Sunday, December 03, 2017

Tough Audience

I attended a talk by a woman who wrote about meeting the man who murdered her father when she was a child. She is incredibly brave and it was a very moving event, but after a while I found it so uncomfortable that I had to leave before the end. I think it has something to do with, when listening to someone talk about their grief, especially if it's a traumatic loss, I think I expect to connect more with the person and the story than I do, and then that disappointment gets added to the daily disappointment. I wonder if it's because stillbirth is just so weird, so unrelatable to anything else, that I end up feeling more isolated and alone. No other type of loss requires you to deliver your loved one's body out of your body. That doesn't make it "worse" or "better" than any other kind of loss, just different, with its own set of challenges. It's the most terrifying thing I've ever experienced and haunts me to this day, yet I still get asked why I think I have PTSD.

I had this weird horrible jealousy about the author's grief being validated. No one could possibly blame her for what happened to her family, or pressure her to forget her father and somehow replace him. I struggled through her talking about how it helped her to meet the killer, to find out about his difficult past, and to tell him about the man he killed and how beloved and missed he is. It sounded like it helped him be more remorseful, which in turn seemed to help the family (not in a vengeful kind of way). It was through an amazing sounding restorative justice program at the prison.

As so often happens since his birth, my thoughts slither to: what would be the stillbirth equivalent of this experience. Restorative justice. Any kind of relief and justice for a life never lived seems impossible. Would it help to meet with our doctors and talk about how the healthcare system is not set up to prevent babies dying at birth? About how pregnant women are so infantilized that their legitimate concerns are dismissed with eye rolls and jokes about hysterical motherhood and getting fat? About how the pervasive belief in "the power of positive thinking" means no one thinks a baby can die at 38 weeks which also contributes to maternity nurses not being trained to support families in sudden, traumatic grief?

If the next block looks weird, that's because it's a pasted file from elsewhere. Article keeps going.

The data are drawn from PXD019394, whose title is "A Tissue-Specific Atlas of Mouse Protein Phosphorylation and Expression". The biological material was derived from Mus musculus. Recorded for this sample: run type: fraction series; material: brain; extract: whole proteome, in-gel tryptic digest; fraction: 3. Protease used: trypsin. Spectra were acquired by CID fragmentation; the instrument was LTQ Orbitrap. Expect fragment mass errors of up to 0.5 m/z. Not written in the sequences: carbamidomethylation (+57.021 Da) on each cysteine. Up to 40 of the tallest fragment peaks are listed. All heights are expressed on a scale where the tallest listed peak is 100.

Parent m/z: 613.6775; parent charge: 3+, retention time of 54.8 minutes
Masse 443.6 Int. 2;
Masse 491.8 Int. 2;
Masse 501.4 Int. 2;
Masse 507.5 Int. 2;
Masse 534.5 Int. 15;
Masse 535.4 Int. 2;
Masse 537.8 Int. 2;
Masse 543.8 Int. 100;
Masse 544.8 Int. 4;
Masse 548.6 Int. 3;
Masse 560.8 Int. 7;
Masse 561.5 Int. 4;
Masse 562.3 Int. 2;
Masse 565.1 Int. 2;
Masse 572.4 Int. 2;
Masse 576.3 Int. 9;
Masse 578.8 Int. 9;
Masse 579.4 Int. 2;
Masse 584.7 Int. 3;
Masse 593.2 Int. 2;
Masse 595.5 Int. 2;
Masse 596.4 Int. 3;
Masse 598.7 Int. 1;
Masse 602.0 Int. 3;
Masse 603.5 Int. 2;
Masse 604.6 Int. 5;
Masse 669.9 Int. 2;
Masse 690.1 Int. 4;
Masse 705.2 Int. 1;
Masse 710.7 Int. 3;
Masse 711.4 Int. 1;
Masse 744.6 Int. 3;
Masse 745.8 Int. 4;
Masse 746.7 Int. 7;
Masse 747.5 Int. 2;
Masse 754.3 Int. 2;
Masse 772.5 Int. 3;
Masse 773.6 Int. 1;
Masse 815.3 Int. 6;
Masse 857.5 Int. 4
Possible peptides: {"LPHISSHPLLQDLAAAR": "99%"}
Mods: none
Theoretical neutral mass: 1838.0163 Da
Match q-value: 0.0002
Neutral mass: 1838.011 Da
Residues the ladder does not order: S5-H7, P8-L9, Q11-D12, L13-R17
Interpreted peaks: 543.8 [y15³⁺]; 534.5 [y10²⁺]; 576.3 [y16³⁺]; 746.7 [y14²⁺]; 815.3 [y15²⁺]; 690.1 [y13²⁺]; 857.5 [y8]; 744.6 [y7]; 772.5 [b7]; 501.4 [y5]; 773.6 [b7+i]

I've heard enough comments about not participating in the "grief Olympics" to want to delete this post. But of course there are shared experiences and things we can all learn from each other when it comes to grief. I wanted to ask about her perspective now on trauma and grief as a child, and whether she felt supported during what must have been a chaotic time for her family. As a bereaved mother raising a bereaved child, I'm always interested in the opinions of those who are willing to share their lived experience. I feel like people rely too much on the concept of children's "resilience" rather than providing loving support, as well as accepting how individual grief and love are. And because the world thinks that children are not fully human because they are not fully developed, they don't always get treated with respect and humanity. Grief is so disorienting and confusing when you're an adult. As a child it must be downright frightening. I also wanted to ask about anger. Of course. A perennial favourite.

The first audience question was about the prisoner and I quietly packed up my things and left as she gave a very measured and respectful response about how the focus of her writing is on her own experience, not his. I couldn't stay and listen to her valiantly fend off sleazy questions about her family's pain, not when I had so often been asked to talk about my son as if he were a morbid source of gossip and fascination and not our child who died. I wanted connection and relatability but when it showed up, I had to check out. I'm a difficult audience. Impossible mostly.

A final note - her baby was in the room being looked after by someone and crying intermittently. I thought about how having a baby must be adding unexpected dimensions to the grief. Her father should be here to meet his grandchild. As the author was being introduced as "an important new voice", the baby happened to cry and the speaker stopped and smiled and said, "And another important new voice!" So true. It was a lovely moment. Everyone laughed. Except me.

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